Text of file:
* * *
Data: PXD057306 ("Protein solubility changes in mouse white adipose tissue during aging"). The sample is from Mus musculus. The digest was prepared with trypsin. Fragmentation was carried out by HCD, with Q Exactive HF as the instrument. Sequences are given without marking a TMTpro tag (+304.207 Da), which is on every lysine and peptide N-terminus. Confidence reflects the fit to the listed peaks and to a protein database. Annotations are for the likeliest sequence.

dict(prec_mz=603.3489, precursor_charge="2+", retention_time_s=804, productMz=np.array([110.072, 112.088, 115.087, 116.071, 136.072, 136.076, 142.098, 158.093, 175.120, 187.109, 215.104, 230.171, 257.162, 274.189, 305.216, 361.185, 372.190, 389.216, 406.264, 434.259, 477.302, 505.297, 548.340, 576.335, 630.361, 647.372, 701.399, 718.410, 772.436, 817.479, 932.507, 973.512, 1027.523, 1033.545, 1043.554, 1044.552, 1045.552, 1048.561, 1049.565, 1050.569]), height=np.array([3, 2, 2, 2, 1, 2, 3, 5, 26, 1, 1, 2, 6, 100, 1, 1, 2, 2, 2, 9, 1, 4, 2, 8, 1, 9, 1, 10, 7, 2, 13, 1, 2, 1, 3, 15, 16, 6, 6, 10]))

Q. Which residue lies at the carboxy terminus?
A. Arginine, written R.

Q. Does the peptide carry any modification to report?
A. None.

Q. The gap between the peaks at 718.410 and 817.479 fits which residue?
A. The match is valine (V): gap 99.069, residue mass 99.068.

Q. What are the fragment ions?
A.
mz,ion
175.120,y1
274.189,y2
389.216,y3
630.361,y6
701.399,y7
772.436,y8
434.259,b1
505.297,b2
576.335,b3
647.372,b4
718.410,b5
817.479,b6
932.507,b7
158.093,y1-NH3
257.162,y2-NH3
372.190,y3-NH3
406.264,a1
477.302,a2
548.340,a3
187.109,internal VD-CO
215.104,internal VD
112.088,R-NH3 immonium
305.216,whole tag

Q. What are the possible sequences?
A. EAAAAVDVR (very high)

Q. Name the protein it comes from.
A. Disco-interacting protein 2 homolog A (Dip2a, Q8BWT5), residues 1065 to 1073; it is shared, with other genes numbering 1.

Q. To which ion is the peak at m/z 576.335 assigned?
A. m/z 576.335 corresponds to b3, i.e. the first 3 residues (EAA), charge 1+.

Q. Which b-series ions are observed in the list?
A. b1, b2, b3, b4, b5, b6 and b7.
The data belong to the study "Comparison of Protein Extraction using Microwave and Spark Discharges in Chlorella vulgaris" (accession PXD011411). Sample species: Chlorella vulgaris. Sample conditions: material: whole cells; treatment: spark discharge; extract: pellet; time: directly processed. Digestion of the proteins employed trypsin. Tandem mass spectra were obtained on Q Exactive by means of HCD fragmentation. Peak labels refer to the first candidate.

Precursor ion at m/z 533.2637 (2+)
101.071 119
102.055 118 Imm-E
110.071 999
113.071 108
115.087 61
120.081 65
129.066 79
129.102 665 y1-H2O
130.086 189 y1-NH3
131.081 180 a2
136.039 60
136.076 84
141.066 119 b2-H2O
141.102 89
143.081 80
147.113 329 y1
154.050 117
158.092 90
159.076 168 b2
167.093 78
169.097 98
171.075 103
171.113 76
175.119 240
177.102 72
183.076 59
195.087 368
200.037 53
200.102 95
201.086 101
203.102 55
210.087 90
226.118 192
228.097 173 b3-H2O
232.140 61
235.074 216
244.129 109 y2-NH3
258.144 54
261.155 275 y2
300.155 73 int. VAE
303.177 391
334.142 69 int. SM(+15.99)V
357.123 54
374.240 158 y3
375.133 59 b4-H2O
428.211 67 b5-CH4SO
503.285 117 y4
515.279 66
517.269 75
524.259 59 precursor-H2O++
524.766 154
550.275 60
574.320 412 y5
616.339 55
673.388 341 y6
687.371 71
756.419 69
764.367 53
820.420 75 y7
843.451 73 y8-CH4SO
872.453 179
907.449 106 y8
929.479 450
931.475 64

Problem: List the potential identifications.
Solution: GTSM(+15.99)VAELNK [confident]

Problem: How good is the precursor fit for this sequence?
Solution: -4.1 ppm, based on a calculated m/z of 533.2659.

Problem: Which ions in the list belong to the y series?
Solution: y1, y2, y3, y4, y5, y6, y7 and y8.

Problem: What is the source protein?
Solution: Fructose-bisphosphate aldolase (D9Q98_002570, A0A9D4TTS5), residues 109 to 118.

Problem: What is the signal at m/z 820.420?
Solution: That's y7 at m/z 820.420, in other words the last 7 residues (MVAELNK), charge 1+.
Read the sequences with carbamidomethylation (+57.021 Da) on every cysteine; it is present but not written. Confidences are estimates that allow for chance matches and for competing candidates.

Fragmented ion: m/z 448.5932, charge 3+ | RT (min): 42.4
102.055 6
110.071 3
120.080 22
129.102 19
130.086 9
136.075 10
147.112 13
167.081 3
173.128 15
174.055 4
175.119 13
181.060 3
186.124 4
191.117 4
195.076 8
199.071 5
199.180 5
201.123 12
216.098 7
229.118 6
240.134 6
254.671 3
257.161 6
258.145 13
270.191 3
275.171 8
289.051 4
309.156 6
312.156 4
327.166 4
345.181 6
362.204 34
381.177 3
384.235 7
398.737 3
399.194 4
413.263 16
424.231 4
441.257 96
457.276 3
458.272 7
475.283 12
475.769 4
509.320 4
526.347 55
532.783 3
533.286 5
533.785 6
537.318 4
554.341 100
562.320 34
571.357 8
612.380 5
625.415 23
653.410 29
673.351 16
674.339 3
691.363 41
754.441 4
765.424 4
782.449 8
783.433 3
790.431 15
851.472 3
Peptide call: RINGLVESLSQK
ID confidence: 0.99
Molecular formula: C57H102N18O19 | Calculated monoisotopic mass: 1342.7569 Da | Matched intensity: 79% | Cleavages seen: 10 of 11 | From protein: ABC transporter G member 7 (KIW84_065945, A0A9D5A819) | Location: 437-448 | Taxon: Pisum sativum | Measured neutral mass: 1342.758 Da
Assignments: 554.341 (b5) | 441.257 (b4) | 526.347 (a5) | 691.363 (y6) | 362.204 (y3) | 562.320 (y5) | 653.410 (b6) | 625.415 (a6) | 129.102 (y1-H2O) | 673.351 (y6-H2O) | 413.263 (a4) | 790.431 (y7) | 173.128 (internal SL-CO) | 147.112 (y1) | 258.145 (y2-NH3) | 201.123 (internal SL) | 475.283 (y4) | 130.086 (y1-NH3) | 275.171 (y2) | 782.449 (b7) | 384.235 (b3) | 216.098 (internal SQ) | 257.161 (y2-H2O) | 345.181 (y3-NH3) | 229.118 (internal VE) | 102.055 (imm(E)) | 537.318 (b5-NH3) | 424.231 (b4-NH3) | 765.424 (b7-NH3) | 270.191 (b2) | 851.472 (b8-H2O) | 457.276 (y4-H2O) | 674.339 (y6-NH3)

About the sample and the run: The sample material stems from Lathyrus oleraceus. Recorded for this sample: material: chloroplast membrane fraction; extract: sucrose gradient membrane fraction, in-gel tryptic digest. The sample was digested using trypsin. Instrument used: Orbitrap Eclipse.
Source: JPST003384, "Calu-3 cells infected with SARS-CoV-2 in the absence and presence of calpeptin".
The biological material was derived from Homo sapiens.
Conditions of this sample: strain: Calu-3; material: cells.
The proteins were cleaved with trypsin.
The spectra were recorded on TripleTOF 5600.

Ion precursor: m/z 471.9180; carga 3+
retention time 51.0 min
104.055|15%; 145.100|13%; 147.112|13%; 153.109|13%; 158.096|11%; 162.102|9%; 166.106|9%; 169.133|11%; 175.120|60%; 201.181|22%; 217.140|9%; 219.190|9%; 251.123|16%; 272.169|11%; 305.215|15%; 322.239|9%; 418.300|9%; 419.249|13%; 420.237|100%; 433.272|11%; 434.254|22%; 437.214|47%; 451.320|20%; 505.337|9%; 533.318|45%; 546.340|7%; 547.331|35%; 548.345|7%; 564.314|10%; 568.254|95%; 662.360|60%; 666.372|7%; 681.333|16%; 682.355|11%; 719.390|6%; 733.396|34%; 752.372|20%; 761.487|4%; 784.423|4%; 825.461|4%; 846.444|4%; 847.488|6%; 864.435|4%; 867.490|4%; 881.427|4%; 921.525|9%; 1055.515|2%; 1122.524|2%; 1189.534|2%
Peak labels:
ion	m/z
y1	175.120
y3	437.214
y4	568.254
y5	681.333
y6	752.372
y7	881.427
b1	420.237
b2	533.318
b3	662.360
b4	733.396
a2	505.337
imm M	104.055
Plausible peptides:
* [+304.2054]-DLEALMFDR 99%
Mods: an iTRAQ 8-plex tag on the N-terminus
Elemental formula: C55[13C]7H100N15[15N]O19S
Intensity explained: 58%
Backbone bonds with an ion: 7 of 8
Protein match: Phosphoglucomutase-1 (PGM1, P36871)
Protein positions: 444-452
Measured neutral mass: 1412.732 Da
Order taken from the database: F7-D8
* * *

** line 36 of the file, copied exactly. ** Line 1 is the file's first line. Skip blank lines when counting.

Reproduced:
A. EAAAAVDVR (very high)